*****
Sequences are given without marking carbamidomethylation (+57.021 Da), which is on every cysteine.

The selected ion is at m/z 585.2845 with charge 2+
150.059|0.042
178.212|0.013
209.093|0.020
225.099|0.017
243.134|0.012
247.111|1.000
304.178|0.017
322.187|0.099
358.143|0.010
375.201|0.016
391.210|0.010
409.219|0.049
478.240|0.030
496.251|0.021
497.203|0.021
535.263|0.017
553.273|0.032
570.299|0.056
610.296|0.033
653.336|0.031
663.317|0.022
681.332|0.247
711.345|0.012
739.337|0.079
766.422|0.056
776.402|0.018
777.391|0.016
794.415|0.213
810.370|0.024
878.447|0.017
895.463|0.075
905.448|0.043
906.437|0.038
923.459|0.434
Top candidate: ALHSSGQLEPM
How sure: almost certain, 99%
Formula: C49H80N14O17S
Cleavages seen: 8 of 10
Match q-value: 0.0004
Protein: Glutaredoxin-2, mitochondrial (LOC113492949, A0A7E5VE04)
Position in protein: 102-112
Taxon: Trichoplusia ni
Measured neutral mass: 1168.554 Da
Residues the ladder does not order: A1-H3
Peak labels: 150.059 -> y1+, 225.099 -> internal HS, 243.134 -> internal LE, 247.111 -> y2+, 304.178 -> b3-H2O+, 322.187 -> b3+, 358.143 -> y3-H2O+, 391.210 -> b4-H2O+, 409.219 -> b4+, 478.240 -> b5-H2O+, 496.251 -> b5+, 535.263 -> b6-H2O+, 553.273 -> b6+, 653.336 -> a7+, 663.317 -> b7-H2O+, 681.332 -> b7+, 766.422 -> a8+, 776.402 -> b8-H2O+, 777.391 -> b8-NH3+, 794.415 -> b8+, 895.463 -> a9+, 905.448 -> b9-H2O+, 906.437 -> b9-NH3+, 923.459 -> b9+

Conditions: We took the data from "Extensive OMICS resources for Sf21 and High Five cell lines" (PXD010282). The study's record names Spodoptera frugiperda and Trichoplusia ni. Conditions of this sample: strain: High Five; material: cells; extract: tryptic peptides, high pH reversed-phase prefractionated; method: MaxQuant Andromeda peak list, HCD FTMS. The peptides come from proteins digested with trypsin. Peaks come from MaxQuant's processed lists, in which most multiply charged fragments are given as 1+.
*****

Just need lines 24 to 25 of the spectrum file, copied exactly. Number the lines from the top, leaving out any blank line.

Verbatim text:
681.332|0.247
711.345|0.012